If the Spirit Moves You
Memphis' Hope and Healing Center brings dance, worship, and community health all under one roof.
For most people, worship and exercise are fairly unrelated activities. But for 28-year-old Heidi Leyshon, spiritual and physical calisthenics go hand in hand.
Grounded in her passion for ministry arts, Leyshon and her partner, Kimberly Baker, decided in September 2006 that Memphis needed a place where people could come together to exercise their body and minds at the same time. The Church Health Center's Hope and Healing Center on Union Avenue seemed the perfect place to test out the new classes. For Hope and Healing, community health is the ultimate goal. "It's all about using your body in worship for people who might be a little uncomfortable with that idea," says Leyshon.
Dance is an art form that Hope and Healing incorporates into its artistic agenda. Before you set foot into the workout areas, the gardens, paintings, and sculptures demand aesthetic and spiritual attention. In the serene, meditative dance room illuminated by stained-glass artwork, the students sprawl across the carpet, stretching and chatting until Leyshon is ready to begin. Though the room is elaborate, the dancers are typical people dressed in T-shirts and sweat pants. "You don't have to be a prima ballerina to worship in dance," explains Leyshon.
Liturgical dance follows no rules and the movements aren't always choreographed. The workshops, though grounded in scripture, are based on the ideas the dancers bring to class. In one workshop, a student dancer suggested to begin the lesson by exploring the message in Isaiah 40: 28-31. The intimate group sat in a close circle and discussed their individual interpretations of the passage, verse by verse.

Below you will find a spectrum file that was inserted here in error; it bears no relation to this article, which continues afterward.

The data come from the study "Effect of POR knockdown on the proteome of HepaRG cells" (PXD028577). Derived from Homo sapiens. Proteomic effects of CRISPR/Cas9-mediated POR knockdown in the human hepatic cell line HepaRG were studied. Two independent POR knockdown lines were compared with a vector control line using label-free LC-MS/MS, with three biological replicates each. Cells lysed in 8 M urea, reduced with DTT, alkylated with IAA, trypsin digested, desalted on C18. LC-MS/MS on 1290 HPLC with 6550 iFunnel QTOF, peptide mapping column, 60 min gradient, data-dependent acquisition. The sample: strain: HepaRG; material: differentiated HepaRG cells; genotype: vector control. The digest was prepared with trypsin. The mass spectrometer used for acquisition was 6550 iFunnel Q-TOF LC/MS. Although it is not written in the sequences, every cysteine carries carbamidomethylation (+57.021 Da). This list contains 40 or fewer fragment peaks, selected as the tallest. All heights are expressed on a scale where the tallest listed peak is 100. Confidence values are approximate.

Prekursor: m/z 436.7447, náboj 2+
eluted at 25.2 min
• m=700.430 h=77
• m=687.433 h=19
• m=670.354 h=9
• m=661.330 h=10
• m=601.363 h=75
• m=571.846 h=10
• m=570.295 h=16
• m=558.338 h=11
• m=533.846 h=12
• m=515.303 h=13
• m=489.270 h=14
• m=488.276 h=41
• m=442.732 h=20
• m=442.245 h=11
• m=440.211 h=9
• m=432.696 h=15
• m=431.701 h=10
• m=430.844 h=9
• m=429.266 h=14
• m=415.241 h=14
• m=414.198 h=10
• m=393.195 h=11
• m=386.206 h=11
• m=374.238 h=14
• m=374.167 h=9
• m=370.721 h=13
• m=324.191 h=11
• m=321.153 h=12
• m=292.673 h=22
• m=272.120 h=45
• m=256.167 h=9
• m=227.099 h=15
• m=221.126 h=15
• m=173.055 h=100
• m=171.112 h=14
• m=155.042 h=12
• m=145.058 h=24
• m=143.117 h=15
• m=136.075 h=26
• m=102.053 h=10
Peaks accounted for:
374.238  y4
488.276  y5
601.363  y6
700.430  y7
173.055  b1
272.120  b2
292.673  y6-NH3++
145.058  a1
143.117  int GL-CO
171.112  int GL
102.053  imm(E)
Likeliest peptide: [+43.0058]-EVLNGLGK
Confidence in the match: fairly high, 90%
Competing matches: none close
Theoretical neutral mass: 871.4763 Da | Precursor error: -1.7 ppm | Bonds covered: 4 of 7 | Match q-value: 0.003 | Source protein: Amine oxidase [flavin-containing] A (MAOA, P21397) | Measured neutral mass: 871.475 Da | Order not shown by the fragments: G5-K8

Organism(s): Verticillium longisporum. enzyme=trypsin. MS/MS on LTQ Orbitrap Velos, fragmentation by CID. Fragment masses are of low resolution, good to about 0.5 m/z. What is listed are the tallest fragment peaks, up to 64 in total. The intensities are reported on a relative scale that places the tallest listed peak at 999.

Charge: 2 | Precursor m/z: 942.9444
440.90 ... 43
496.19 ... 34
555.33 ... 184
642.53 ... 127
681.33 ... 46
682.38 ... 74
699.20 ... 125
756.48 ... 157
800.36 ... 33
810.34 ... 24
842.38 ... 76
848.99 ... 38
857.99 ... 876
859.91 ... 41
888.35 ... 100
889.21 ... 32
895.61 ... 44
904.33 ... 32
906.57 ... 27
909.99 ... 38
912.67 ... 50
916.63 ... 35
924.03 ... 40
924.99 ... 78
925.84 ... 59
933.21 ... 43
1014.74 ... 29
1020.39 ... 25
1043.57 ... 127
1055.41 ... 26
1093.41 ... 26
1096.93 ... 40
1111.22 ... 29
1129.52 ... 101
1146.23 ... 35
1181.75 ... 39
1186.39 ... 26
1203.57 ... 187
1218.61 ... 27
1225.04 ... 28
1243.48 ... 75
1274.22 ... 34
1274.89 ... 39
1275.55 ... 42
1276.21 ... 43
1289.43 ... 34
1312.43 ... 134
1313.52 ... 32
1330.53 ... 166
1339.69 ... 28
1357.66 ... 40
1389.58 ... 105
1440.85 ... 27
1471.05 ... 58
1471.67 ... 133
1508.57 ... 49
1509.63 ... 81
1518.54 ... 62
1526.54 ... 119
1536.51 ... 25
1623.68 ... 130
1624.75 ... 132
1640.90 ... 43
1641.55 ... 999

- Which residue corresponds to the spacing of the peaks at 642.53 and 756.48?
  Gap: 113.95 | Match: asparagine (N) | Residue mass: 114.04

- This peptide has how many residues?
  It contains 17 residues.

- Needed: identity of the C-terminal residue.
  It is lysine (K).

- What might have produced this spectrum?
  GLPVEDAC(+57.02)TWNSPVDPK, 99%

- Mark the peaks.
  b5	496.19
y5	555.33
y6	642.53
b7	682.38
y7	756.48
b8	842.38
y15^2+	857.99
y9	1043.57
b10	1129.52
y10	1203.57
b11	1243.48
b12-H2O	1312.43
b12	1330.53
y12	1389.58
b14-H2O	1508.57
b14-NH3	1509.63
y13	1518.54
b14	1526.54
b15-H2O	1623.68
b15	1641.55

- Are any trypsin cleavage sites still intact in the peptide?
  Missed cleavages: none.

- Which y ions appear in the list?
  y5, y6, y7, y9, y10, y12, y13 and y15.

After writing a creative response to the discussion, the dancers' own words inspired the dance that followed. While it seems that dancing is impossible without music, Leyshon believes that simply reading aloud inspires the most expressive movement. The movements begin with motions everybody can do, such as bowing heads or folding hands. As the workshop progresses, the dancers draw from each other and the motions become larger and more expressive.
These dance workshops provide a basic-level exercise that accommodates all religious backgrounds, races, ages, genders, and levels of dance experience. Leyshon hopes that the diversity will inspire her students to spread the word about dance in worship within their own church communities. As the interest in this edgy, unique way to worship continues to increase, Leyshon observes more people coming to the workshops who have no experience in dance. "One of my favorite things to hear after class is 'I have never done anything like that,'" she says. "People get surprised by their own creativity."
The dance instructors aren't the only ones excited about the success of the workshops. The Church Health Center's public relations manager, Marvin Stockwell, considers liturgical dance a perfect way to capture the CHC's purpose: to keep the community healthy in body, mind, and spirit. "Art can be uplifting," says Stockwell. "It encourages people to make healthy lifestyle changes and to get up and get moving."
As far as community health goes, dance is an attractive option for people seeking an unusual way to exercise. "We really want people to get stronger not just physically, but emotionally and spiritually as well," Leyshon says with a smile. "These workshops encapsulate all of those. It's all about creative movement."